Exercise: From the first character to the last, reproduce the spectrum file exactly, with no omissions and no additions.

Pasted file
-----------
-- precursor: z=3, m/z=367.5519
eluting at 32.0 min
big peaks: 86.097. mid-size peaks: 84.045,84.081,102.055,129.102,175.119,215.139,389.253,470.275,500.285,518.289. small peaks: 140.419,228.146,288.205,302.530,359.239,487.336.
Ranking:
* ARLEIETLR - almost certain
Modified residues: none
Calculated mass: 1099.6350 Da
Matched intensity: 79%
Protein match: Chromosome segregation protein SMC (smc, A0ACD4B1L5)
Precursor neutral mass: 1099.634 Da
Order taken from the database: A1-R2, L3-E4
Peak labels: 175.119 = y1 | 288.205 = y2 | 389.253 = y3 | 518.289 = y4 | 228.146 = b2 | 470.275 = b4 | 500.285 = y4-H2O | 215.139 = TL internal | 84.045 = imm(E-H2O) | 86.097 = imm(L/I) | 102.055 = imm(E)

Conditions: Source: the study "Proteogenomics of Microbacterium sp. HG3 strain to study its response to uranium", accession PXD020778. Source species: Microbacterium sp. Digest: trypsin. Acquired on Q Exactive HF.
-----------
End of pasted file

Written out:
-- precursor: z=3, m/z=367.5519
eluting at 32.0 min
big peaks: 86.097. mid-size peaks: 84.045,84.081,102.055,129.102,175.119,215.139,389.253,470.275,500.285,518.289. small peaks: 140.419,228.146,288.205,302.530,359.239,487.336.
Ranking:
* ARLEIETLR - almost certain
Modified residues: none
Calculated mass: 1099.6350 Da
Matched intensity: 79%
Protein match: Chromosome segregation protein SMC (smc, A0ACD4B1L5)
Precursor neutral mass: 1099.634 Da
Order taken from the database: A1-R2, L3-E4
Peak labels: 175.119 = y1 | 288.205 = y2 | 389.253 = y3 | 518.289 = y4 | 228.146 = b2 | 470.275 = b4 | 500.285 = y4-H2O | 215.139 = TL internal | 84.045 = imm(E-H2O) | 86.097 = imm(L/I) | 102.055 = imm(E)

Conditions: Source: the study "Proteogenomics of Microbacterium sp. HG3 strain to study its response to uranium", accession PXD020778. Source species: Microbacterium sp. Digest: trypsin. Acquired on Q Exactive HF.